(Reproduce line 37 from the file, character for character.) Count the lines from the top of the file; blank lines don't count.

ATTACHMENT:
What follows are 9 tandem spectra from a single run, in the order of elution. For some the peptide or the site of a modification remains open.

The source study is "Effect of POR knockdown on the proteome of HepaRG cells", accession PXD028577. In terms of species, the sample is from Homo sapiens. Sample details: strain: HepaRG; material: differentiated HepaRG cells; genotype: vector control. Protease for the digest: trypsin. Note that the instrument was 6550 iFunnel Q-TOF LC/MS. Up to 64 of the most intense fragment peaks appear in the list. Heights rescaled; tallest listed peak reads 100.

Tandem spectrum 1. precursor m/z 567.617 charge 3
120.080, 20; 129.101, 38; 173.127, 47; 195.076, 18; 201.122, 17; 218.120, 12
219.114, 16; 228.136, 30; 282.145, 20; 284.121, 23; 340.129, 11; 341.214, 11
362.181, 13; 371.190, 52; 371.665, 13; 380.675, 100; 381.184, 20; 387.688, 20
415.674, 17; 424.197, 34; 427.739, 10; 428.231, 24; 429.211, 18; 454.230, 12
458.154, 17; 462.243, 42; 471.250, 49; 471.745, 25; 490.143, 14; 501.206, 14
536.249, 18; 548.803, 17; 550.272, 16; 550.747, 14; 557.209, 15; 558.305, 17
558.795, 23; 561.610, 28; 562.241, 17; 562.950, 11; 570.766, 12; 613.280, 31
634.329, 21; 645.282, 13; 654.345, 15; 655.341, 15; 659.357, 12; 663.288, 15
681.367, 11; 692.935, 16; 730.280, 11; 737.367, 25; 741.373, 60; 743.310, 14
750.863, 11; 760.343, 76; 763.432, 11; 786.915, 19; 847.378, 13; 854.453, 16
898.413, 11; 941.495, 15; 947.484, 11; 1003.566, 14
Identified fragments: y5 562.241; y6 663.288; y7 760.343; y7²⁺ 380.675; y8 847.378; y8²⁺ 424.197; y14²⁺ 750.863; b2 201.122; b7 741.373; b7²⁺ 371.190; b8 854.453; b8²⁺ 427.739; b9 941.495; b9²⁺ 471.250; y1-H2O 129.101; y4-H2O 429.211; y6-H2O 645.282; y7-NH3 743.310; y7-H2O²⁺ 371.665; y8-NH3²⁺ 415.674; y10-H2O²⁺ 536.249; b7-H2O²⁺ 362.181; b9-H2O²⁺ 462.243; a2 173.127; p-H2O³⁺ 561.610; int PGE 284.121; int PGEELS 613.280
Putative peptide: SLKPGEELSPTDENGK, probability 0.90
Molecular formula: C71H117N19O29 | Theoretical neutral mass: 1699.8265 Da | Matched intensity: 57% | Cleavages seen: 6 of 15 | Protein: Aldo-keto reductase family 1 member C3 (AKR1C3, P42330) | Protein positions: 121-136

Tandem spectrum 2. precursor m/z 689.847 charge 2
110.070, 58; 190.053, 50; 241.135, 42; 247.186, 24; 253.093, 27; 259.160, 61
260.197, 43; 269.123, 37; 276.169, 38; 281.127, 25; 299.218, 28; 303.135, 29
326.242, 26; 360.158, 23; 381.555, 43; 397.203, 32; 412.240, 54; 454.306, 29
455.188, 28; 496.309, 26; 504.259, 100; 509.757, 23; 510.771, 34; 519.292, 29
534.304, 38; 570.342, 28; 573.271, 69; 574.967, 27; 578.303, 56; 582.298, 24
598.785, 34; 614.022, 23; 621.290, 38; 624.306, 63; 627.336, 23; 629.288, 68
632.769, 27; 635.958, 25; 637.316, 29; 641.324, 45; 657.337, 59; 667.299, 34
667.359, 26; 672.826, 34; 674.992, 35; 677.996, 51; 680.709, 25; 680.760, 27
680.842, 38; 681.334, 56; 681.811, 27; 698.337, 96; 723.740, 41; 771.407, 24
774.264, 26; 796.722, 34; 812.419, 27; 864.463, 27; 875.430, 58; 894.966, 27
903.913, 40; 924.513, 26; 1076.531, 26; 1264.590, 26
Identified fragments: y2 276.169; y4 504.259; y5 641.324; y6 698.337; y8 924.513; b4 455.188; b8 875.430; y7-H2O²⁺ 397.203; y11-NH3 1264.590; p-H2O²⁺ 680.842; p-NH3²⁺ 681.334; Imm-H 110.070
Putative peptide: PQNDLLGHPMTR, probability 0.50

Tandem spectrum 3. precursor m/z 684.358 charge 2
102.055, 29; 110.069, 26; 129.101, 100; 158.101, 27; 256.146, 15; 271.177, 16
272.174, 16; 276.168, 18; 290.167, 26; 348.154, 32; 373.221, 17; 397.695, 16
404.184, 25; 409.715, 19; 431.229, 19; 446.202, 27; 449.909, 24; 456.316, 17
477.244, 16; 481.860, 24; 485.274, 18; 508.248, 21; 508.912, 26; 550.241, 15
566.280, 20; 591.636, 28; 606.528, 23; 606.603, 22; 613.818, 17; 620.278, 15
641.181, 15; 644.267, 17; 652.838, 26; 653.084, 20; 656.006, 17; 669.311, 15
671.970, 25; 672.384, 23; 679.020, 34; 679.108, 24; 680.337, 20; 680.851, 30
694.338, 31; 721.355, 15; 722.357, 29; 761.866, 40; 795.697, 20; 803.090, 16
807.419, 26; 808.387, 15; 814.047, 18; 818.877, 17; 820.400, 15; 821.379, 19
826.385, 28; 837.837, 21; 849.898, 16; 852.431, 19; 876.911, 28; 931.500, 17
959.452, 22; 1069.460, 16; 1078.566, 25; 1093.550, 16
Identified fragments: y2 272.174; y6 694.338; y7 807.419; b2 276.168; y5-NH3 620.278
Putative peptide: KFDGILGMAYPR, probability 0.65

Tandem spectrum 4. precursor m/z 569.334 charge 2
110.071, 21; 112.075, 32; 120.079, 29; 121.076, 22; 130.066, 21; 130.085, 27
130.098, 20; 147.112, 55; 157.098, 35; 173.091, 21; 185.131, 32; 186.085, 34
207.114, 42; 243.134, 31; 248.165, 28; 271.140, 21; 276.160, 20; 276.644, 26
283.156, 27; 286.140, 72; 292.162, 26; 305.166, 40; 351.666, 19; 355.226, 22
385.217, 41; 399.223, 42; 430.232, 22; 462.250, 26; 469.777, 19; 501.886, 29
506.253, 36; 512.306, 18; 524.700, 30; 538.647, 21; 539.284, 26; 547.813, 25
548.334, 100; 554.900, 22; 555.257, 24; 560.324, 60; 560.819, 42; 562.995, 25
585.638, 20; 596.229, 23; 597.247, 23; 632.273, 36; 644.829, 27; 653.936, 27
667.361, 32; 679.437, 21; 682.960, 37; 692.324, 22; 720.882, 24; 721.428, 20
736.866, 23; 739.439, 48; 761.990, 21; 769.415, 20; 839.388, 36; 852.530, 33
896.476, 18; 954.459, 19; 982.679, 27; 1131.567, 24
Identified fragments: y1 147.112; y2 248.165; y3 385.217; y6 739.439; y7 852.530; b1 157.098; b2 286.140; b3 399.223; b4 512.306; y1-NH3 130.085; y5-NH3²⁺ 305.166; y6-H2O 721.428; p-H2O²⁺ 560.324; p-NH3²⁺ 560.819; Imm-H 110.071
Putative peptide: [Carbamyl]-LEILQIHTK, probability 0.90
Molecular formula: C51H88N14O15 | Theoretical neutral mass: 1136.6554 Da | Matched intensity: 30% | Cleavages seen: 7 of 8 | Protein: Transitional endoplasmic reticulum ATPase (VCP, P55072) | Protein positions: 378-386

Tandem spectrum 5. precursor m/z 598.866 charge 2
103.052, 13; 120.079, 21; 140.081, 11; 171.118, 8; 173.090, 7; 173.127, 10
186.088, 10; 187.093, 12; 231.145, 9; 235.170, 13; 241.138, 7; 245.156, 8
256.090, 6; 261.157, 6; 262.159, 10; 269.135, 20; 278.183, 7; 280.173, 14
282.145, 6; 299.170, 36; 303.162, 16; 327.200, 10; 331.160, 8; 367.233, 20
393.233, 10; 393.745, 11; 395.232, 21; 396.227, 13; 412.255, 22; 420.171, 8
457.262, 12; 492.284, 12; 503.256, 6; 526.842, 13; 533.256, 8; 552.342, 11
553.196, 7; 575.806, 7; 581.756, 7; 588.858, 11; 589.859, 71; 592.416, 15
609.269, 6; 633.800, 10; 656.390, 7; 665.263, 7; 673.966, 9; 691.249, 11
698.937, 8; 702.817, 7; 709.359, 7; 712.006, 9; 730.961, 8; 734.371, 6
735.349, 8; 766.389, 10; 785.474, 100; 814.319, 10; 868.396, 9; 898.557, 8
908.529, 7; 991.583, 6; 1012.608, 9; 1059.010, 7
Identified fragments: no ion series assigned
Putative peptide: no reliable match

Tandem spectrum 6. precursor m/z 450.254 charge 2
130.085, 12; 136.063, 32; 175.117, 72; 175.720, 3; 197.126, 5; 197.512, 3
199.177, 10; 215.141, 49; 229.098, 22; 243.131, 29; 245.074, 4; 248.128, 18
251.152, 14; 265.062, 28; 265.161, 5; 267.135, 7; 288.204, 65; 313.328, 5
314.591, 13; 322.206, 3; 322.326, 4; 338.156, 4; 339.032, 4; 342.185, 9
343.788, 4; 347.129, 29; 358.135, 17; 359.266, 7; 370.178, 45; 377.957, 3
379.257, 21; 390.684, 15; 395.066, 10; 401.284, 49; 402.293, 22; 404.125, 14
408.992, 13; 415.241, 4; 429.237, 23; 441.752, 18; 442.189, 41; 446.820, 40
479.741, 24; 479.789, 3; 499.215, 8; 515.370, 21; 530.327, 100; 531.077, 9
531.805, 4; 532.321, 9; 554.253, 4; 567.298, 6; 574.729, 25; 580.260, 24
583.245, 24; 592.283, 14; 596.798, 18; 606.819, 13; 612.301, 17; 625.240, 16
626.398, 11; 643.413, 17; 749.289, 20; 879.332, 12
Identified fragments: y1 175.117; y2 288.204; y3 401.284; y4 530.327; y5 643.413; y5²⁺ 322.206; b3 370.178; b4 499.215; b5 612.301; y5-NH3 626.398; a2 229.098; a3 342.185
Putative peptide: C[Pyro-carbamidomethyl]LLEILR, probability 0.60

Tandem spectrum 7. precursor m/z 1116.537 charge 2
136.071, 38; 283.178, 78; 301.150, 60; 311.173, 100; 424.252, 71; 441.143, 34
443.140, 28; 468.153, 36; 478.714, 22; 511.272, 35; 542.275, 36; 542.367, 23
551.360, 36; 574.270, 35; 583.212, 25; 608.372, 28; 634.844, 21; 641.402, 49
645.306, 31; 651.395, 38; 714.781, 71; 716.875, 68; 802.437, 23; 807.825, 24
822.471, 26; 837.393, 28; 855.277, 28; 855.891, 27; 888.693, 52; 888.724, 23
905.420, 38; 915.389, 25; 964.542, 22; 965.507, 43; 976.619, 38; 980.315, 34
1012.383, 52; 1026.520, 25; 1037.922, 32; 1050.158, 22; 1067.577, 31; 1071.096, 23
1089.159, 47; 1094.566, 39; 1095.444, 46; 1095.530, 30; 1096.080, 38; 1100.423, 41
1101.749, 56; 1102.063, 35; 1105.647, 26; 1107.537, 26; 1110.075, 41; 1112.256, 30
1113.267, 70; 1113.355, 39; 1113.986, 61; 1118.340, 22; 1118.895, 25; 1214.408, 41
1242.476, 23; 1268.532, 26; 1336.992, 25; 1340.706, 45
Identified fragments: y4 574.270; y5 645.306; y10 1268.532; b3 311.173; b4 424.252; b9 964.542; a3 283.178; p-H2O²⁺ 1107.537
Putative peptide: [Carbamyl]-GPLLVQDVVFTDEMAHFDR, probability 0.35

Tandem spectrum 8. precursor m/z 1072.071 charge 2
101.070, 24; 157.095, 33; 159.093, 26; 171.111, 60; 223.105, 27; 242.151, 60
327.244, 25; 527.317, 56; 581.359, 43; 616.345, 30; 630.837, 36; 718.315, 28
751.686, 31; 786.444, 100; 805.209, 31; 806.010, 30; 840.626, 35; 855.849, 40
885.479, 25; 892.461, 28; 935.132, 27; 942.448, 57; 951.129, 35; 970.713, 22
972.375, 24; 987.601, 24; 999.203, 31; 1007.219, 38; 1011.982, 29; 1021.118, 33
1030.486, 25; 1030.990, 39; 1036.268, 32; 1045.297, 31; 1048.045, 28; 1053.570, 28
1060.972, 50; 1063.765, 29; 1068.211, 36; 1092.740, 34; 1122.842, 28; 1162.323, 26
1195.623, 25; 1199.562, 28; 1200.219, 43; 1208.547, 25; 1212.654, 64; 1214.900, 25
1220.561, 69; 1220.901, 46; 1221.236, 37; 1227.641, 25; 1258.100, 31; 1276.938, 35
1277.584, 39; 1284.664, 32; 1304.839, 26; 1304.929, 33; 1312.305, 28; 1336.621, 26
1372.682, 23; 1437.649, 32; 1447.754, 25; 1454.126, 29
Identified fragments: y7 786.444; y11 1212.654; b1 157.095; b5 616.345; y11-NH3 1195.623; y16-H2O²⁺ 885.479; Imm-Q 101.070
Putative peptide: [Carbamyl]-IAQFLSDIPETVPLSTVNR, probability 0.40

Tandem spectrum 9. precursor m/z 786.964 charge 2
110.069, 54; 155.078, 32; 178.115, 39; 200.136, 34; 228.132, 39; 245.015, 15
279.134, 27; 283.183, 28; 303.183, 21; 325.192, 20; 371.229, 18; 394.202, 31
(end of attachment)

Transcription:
566.280, 20; 591.636, 28; 606.528, 23; 606.603, 22; 613.818, 17; 620.278, 15